Some cards will injure a player. If this happens, choose one of your dice and place it into the injuries space. These dice stay there until an action is taken to heal the player. The doctor can use one of their dice to heal you or you may use a turn to heal yourself. If you choose to heal yourself, you still must flip over an alert card. You may then move one die from the injuries section to the active section.


   Some cards will have effects on them that must happen when flipped. Some examples are injuring you or damaging the Enterprise. Some limit the dice you may place or make it so you may not talk to your opponents.


   When the Enterprise is damaged, move the damage marker up one. Whichever color space the damage marker is on is the lowest alert you can flip cards from. For example, if it is on a yellow space, you may only flip yellow and red alert cards. You can repair the Enterprise by using one of your dice to move it down. Here you would have to use a red die that is four or higher to move it down to the start space. If your damage marker is on a higher space, you may move it down as many spaces as you have red dice to repair it. If you are on the last damage space and another damage is taken, the Enterprise is destroyed and you have lost the game.


   You may only have three alert cards from each color flipped at a time. Once this happens, you still must flip over an alert card. The card that is flipped is placed in the Failed Alerts pile.


   Once you have either five failed alert cards or the number of points to complete your mission, the game is over. If you have five failed alerts, you have lost the game. If you reach the desired number of points, you have won! Live long and prosper.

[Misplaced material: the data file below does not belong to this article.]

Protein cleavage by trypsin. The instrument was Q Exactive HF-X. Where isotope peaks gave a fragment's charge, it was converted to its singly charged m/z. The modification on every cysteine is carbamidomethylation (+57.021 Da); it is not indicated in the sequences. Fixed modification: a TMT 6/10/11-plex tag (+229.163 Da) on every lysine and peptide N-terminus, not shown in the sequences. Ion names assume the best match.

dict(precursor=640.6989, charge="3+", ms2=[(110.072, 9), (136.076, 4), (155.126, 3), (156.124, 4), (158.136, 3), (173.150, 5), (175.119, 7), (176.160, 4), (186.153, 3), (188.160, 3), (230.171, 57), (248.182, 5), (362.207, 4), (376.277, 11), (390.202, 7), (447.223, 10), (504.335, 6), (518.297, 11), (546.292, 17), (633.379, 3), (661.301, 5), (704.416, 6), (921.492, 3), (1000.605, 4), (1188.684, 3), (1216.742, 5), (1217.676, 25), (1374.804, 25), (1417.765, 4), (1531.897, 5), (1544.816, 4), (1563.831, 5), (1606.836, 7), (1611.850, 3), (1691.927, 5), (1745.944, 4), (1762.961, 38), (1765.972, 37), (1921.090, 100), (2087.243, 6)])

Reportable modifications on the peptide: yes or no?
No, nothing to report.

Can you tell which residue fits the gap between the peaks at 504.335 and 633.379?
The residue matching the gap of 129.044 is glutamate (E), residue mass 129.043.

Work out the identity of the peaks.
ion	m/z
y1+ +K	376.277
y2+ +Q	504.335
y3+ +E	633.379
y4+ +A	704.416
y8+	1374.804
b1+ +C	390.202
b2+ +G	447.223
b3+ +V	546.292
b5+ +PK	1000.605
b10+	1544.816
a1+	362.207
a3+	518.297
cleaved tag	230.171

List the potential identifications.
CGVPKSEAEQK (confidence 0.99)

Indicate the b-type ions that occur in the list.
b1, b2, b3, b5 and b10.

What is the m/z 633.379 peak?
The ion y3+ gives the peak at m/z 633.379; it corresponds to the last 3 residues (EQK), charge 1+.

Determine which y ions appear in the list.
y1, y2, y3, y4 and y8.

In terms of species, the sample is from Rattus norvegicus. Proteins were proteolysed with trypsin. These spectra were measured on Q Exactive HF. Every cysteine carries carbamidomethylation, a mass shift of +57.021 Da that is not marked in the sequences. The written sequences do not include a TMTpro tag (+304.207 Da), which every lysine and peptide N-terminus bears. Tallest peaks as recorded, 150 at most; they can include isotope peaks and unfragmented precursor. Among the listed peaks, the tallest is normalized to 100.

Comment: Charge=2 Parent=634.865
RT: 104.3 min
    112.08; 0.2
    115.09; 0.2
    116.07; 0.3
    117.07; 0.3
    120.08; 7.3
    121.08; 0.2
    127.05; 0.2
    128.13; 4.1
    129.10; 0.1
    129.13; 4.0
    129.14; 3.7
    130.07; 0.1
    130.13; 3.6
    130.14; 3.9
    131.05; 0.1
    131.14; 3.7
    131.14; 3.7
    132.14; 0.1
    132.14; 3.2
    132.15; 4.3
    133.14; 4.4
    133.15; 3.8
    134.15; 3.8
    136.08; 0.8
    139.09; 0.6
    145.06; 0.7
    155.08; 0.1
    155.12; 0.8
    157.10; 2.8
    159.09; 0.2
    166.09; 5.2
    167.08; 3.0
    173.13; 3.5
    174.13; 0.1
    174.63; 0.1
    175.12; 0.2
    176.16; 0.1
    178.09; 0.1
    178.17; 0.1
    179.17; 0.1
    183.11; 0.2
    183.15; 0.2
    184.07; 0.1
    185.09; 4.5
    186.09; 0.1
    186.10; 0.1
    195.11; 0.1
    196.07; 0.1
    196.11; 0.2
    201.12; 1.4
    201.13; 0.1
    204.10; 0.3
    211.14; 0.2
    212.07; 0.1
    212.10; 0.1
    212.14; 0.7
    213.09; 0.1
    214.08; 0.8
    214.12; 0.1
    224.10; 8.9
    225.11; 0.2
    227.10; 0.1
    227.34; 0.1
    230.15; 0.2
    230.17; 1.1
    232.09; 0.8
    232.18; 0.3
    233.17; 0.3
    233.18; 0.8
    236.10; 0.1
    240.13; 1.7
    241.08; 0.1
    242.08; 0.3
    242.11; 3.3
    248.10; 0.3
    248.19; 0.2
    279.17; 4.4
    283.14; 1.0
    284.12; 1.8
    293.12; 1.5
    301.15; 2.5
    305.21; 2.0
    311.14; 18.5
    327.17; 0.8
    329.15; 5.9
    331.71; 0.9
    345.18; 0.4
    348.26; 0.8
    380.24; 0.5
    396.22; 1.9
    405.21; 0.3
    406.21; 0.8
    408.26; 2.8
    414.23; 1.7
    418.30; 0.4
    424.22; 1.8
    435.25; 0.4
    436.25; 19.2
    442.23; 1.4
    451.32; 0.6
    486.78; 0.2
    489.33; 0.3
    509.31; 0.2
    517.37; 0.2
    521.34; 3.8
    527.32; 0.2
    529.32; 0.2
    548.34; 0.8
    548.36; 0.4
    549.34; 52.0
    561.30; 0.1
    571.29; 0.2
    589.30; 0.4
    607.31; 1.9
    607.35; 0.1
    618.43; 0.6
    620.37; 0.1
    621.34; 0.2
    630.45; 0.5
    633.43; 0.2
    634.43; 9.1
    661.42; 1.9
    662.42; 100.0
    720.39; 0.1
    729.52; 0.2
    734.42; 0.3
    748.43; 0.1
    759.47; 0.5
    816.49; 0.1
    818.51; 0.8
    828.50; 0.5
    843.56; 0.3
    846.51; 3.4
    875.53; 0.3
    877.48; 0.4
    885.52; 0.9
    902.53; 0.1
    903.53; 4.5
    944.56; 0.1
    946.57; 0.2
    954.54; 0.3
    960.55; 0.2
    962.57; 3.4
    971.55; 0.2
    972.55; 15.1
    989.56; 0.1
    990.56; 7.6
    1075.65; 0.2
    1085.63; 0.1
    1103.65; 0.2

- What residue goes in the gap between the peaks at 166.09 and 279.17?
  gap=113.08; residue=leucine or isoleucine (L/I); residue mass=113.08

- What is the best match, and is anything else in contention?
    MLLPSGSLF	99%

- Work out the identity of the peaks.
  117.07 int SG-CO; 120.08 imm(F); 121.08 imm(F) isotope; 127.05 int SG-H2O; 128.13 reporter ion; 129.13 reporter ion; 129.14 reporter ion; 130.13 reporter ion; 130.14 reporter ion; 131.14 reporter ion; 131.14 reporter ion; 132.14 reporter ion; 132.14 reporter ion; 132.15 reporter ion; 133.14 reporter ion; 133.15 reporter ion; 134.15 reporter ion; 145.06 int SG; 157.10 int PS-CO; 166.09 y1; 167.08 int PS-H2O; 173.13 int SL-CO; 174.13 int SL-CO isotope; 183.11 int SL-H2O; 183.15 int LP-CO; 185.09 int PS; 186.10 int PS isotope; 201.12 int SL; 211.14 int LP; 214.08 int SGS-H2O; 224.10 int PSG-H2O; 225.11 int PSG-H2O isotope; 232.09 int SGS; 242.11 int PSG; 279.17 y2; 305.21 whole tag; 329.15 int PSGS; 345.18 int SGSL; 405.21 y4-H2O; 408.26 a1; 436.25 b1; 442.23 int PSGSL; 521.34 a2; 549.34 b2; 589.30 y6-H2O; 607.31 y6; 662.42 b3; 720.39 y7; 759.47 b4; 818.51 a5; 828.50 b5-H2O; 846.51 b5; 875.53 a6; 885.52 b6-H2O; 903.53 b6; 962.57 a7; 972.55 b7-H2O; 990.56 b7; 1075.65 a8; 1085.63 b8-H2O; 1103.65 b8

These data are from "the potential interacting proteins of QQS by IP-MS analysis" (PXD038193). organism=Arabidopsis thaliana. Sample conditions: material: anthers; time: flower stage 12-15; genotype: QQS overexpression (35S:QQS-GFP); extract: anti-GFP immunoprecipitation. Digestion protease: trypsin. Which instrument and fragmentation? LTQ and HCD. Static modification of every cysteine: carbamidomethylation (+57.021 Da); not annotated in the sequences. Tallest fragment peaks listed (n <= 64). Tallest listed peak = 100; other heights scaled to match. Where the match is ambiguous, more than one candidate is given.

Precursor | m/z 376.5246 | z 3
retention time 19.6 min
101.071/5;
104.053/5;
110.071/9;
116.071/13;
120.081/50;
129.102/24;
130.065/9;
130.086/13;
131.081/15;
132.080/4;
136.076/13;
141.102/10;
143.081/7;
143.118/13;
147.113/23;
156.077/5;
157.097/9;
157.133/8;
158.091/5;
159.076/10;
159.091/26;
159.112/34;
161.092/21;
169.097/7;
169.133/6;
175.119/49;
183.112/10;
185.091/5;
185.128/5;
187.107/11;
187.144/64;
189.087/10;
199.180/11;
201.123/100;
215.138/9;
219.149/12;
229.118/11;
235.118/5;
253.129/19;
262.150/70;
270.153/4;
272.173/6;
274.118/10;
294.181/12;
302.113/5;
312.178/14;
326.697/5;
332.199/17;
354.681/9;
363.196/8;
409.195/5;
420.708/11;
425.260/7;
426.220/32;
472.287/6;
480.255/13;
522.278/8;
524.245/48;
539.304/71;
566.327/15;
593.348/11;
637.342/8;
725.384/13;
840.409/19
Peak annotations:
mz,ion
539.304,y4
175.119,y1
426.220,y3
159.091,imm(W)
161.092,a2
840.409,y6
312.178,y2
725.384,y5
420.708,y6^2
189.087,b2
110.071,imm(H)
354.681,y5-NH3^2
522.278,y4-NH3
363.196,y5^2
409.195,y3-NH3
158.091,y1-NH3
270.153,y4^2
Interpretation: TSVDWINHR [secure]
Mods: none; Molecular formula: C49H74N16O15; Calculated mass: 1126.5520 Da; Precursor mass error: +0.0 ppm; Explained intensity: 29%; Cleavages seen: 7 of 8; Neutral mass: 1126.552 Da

Some cards have special alerts that can be used at a later time. The icons are located on the bottom right of the picture on the card. They do things such as changing the face value of a die, healing, swapping crew mates abilities or using a die as any color.

   There are also dangerous alerts. They do things such as make you draw extra alerts, use the timer or have you complete a certain card before working on others.

   This is a game we enjoy playing as a family. You can even include the younger kids. Have them roll dice and help match up colors and numbers. My youngest is a huge fan of dice and is always willing to help match. If you like the game Roll for it! it has a similar feel. It's easy to learn and can be played in under an hour. It's a game that is mostly luck from rolling dice. There is a little bit of strategy, but you mostly just roll the dice and hope you get what you need.

   Having said that, if you enjoy dice games and co-ops, this one is a good one to add to your collection. I'm sure if you get the right Star Trek fans together, it would add a whole new level of fun.

   Make it so!


1 comment:

  1. What kind of game is that? I mean on which concept is it based on? Thriller action or what? Is this for children aging from 7 to 11 years?

    ReplyDelete